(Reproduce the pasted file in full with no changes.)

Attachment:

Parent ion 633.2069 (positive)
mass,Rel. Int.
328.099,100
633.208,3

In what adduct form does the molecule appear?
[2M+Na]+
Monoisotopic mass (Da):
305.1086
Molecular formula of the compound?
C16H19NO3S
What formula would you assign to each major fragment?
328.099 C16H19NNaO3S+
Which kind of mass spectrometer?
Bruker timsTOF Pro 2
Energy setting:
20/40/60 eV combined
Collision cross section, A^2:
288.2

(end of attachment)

Parent ion 633.2069 (positive)
mass,Rel. Int.
328.099,100
633.208,3

In what adduct form does the molecule appear?
[2M+Na]+
Monoisotopic mass (Da):
305.1086
Molecular formula of the compound?
C16H19NO3S
What formula would you assign to each major fragment?
328.099 C16H19NNaO3S+
Which kind of mass spectrometer?
Bruker timsTOF Pro 2
Energy setting:
20/40/60 eV combined
Collision cross section, A^2:
288.2